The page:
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March 2006

## A collector's piece: solution

In last issue's outer space we worked out how many pruchases you would expect to have to make in order to obtain every one of a set of N distinct cards. The puzzle was to show that the standard deviation of this result is close to 1.3N for large N. To work out the expectation, we considered N random variables X0, X1, etc, up to XN-1. Each random variable Xi counts how many purchases you have to make to get a new card if you already have i distinct cards. The overall expectation is then just the sum of the individual expectations of the N variables.

You can use the same technique to work out the standard deviation (which is of course the square root of the variance): since the N random variables are independent of each other, the overall variance is simply the sum of the individual values.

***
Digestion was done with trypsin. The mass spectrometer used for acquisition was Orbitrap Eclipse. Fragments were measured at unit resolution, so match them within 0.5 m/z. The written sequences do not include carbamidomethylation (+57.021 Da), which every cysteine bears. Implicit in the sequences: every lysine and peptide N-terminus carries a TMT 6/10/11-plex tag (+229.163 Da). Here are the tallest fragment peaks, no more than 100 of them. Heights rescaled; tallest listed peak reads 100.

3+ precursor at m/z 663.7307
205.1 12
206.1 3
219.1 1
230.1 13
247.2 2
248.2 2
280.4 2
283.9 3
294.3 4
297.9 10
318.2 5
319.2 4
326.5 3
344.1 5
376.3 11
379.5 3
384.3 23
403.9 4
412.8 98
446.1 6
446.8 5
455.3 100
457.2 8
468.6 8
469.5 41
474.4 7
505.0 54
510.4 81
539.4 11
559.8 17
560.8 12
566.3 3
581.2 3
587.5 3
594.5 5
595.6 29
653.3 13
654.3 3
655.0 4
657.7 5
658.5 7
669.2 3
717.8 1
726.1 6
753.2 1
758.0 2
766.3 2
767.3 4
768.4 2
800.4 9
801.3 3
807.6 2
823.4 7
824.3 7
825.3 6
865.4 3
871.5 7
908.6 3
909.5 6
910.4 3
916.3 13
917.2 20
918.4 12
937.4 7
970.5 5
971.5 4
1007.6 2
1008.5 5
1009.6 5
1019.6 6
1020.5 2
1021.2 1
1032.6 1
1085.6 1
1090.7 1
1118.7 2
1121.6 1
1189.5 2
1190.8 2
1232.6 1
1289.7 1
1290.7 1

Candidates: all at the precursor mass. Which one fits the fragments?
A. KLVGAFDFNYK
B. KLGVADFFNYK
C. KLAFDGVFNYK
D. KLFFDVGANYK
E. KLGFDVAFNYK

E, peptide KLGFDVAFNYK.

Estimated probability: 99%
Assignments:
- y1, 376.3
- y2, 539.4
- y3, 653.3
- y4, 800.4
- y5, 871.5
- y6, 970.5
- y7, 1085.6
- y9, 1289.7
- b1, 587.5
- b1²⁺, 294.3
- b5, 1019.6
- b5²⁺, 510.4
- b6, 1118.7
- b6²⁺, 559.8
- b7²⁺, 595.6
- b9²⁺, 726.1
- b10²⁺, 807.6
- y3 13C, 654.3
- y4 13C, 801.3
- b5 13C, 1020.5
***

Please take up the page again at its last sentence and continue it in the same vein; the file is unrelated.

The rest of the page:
For each individual variable Xi, the probability that you have to make j purchases to get a new card is

So each individual Xi has the well-known geometric probability distribution with parameter

This distribution has variance

Now if X is the sum of the N random variables X0, X1, ... , XN-1, then the variance of X is A little thought shows that this sum can be expressed as which is equal to

Dividing through by N2 gives

As N gets large, the first term tends to , as was stated in the hint, while the second term tends to zero. This proves that the standard deviation for large N is close to which is approximately 1.3 N — QED.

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